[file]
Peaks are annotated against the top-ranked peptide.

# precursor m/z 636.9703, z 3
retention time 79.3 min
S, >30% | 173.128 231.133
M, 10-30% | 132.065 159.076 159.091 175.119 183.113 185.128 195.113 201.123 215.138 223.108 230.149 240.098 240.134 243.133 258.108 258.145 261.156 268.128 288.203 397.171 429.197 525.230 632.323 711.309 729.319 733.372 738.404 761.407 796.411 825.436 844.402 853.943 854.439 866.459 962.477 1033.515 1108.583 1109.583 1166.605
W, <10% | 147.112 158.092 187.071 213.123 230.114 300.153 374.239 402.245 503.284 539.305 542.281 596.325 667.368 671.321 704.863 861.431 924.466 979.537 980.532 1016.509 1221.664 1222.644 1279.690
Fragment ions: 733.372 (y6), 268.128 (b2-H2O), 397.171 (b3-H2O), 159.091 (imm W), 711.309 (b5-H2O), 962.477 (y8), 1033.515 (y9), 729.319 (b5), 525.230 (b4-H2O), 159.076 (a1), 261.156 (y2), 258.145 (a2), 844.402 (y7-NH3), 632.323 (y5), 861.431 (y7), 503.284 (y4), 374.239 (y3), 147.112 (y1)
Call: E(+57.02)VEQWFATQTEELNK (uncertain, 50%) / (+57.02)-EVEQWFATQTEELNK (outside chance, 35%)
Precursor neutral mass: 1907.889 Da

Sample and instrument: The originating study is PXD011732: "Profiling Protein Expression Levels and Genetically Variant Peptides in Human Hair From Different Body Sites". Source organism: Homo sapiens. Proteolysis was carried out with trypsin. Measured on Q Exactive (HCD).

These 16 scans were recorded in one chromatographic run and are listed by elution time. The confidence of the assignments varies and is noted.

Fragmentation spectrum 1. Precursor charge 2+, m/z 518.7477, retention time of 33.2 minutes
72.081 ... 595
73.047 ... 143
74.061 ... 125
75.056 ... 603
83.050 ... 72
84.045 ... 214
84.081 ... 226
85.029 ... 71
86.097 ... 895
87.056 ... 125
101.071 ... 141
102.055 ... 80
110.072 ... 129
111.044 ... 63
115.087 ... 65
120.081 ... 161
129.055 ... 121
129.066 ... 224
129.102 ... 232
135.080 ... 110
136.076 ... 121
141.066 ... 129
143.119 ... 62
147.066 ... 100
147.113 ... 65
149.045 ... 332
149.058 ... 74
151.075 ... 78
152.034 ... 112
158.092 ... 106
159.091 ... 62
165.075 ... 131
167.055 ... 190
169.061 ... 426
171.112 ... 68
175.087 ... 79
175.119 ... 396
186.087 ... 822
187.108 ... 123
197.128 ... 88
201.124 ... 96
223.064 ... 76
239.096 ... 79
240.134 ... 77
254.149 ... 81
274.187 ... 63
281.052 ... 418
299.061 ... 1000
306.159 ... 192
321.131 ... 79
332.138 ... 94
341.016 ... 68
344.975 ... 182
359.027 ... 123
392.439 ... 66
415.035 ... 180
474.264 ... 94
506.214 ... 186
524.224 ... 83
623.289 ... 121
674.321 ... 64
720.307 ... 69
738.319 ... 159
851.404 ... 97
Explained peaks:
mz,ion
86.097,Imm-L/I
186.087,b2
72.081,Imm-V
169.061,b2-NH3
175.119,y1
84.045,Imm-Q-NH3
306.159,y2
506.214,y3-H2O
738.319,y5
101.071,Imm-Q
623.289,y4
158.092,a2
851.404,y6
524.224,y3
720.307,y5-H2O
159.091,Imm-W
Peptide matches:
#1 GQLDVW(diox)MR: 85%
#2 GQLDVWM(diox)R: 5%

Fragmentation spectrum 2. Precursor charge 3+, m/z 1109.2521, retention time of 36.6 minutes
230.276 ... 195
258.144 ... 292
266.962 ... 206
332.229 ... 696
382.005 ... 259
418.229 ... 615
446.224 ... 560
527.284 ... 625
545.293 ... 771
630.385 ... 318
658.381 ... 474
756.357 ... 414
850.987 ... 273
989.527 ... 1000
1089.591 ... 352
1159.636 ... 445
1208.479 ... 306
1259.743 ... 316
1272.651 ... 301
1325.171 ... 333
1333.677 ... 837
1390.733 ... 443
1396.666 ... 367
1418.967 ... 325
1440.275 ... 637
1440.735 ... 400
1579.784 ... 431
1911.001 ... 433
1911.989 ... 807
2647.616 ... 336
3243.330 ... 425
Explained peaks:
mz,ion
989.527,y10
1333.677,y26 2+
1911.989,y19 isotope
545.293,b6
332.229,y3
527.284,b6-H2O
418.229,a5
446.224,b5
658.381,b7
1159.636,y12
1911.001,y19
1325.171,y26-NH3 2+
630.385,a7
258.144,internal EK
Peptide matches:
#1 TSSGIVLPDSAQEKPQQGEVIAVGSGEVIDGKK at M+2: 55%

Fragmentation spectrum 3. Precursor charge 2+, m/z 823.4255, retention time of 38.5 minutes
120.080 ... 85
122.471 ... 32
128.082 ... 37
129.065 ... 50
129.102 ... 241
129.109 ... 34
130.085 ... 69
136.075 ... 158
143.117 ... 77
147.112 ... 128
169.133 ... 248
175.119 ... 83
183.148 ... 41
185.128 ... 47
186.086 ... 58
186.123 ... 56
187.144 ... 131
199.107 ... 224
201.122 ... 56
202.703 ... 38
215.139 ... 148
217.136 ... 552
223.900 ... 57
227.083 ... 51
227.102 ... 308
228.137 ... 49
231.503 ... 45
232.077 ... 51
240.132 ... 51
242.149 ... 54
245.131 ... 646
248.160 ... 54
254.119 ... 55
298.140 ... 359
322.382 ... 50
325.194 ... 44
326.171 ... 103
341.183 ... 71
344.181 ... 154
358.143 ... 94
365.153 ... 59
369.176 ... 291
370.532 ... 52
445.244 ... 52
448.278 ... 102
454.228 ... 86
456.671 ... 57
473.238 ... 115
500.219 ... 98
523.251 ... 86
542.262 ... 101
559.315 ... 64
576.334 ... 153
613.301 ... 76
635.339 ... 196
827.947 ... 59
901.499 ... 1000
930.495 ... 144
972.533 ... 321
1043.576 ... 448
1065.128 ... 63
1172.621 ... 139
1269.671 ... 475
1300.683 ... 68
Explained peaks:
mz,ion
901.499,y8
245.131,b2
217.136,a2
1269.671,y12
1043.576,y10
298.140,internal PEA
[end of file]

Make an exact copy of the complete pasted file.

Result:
Peaks are annotated against the top-ranked peptide.

# precursor m/z 636.9703, z 3
retention time 79.3 min
S, >30% | 173.128 231.133
M, 10-30% | 132.065 159.076 159.091 175.119 183.113 185.128 195.113 201.123 215.138 223.108 230.149 240.098 240.134 243.133 258.108 258.145 261.156 268.128 288.203 397.171 429.197 525.230 632.323 711.309 729.319 733.372 738.404 761.407 796.411 825.436 844.402 853.943 854.439 866.459 962.477 1033.515 1108.583 1109.583 1166.605
W, <10% | 147.112 158.092 187.071 213.123 230.114 300.153 374.239 402.245 503.284 539.305 542.281 596.325 667.368 671.321 704.863 861.431 924.466 979.537 980.532 1016.509 1221.664 1222.644 1279.690
Fragment ions: 733.372 (y6), 268.128 (b2-H2O), 397.171 (b3-H2O), 159.091 (imm W), 711.309 (b5-H2O), 962.477 (y8), 1033.515 (y9), 729.319 (b5), 525.230 (b4-H2O), 159.076 (a1), 261.156 (y2), 258.145 (a2), 844.402 (y7-NH3), 632.323 (y5), 861.431 (y7), 503.284 (y4), 374.239 (y3), 147.112 (y1)
Call: E(+57.02)VEQWFATQTEELNK (uncertain, 50%) / (+57.02)-EVEQWFATQTEELNK (outside chance, 35%)
Precursor neutral mass: 1907.889 Da

Sample and instrument: The originating study is PXD011732: "Profiling Protein Expression Levels and Genetically Variant Peptides in Human Hair From Different Body Sites". Source organism: Homo sapiens. Proteolysis was carried out with trypsin. Measured on Q Exactive (HCD).

These 16 scans were recorded in one chromatographic run and are listed by elution time. The confidence of the assignments varies and is noted.

Fragmentation spectrum 1. Precursor charge 2+, m/z 518.7477, retention time of 33.2 minutes
72.081 ... 595
73.047 ... 143
74.061 ... 125
75.056 ... 603
83.050 ... 72
84.045 ... 214
84.081 ... 226
85.029 ... 71
86.097 ... 895
87.056 ... 125
101.071 ... 141
102.055 ... 80
110.072 ... 129
111.044 ... 63
115.087 ... 65
120.081 ... 161
129.055 ... 121
129.066 ... 224
129.102 ... 232
135.080 ... 110
136.076 ... 121
141.066 ... 129
143.119 ... 62
147.066 ... 100
147.113 ... 65
149.045 ... 332
149.058 ... 74
151.075 ... 78
152.034 ... 112
158.092 ... 106
159.091 ... 62
165.075 ... 131
167.055 ... 190
169.061 ... 426
171.112 ... 68
175.087 ... 79
175.119 ... 396
186.087 ... 822
187.108 ... 123
197.128 ... 88
201.124 ... 96
223.064 ... 76
239.096 ... 79
240.134 ... 77
254.149 ... 81
274.187 ... 63
281.052 ... 418
299.061 ... 1000
306.159 ... 192
321.131 ... 79
332.138 ... 94
341.016 ... 68
344.975 ... 182
359.027 ... 123
392.439 ... 66
415.035 ... 180
474.264 ... 94
506.214 ... 186
524.224 ... 83
623.289 ... 121
674.321 ... 64
720.307 ... 69
738.319 ... 159
851.404 ... 97
Explained peaks:
mz,ion
86.097,Imm-L/I
186.087,b2
72.081,Imm-V
169.061,b2-NH3
175.119,y1
84.045,Imm-Q-NH3
306.159,y2
506.214,y3-H2O
738.319,y5
101.071,Imm-Q
623.289,y4
158.092,a2
851.404,y6
524.224,y3
720.307,y5-H2O
159.091,Imm-W
Peptide matches:
#1 GQLDVW(diox)MR: 85%
#2 GQLDVWM(diox)R: 5%

Fragmentation spectrum 2. Precursor charge 3+, m/z 1109.2521, retention time of 36.6 minutes
230.276 ... 195
258.144 ... 292
266.962 ... 206
332.229 ... 696
382.005 ... 259
418.229 ... 615
446.224 ... 560
527.284 ... 625
545.293 ... 771
630.385 ... 318
658.381 ... 474
756.357 ... 414
850.987 ... 273
989.527 ... 1000
1089.591 ... 352
1159.636 ... 445
1208.479 ... 306
1259.743 ... 316
1272.651 ... 301
1325.171 ... 333
1333.677 ... 837
1390.733 ... 443
1396.666 ... 367
1418.967 ... 325
1440.275 ... 637
1440.735 ... 400
1579.784 ... 431
1911.001 ... 433
1911.989 ... 807
2647.616 ... 336
3243.330 ... 425
Explained peaks:
mz,ion
989.527,y10
1333.677,y26 2+
1911.989,y19 isotope
545.293,b6
332.229,y3
527.284,b6-H2O
418.229,a5
446.224,b5
658.381,b7
1159.636,y12
1911.001,y19
1325.171,y26-NH3 2+
630.385,a7
258.144,internal EK
Peptide matches:
#1 TSSGIVLPDSAQEKPQQGEVIAVGSGEVIDGKK at M+2: 55%

Fragmentation spectrum 3. Precursor charge 2+, m/z 823.4255, retention time of 38.5 minutes
120.080 ... 85
122.471 ... 32
128.082 ... 37
129.065 ... 50
129.102 ... 241
129.109 ... 34
130.085 ... 69
136.075 ... 158
143.117 ... 77
147.112 ... 128
169.133 ... 248
175.119 ... 83
183.148 ... 41
185.128 ... 47
186.086 ... 58
186.123 ... 56
187.144 ... 131
199.107 ... 224
201.122 ... 56
202.703 ... 38
215.139 ... 148
217.136 ... 552
223.900 ... 57
227.083 ... 51
227.102 ... 308
228.137 ... 49
231.503 ... 45
232.077 ... 51
240.132 ... 51
242.149 ... 54
245.131 ... 646
248.160 ... 54
254.119 ... 55
298.140 ... 359
322.382 ... 50
325.194 ... 44
326.171 ... 103
341.183 ... 71
344.181 ... 154
358.143 ... 94
365.153 ... 59
369.176 ... 291
370.532 ... 52
445.244 ... 52
448.278 ... 102
454.228 ... 86
456.671 ... 57
473.238 ... 115
500.219 ... 98
523.251 ... 86
542.262 ... 101
559.315 ... 64
576.334 ... 153
613.301 ... 76
635.339 ... 196
827.947 ... 59
901.499 ... 1000
930.495 ... 144
972.533 ... 321
1043.576 ... 448
1065.128 ... 63
1172.621 ... 139
1269.671 ... 475
1300.683 ... 68
Explained peaks:
mz,ion
901.499,y8
245.131,b2
217.136,a2
1269.671,y12
1043.576,y10
298.140,internal PEA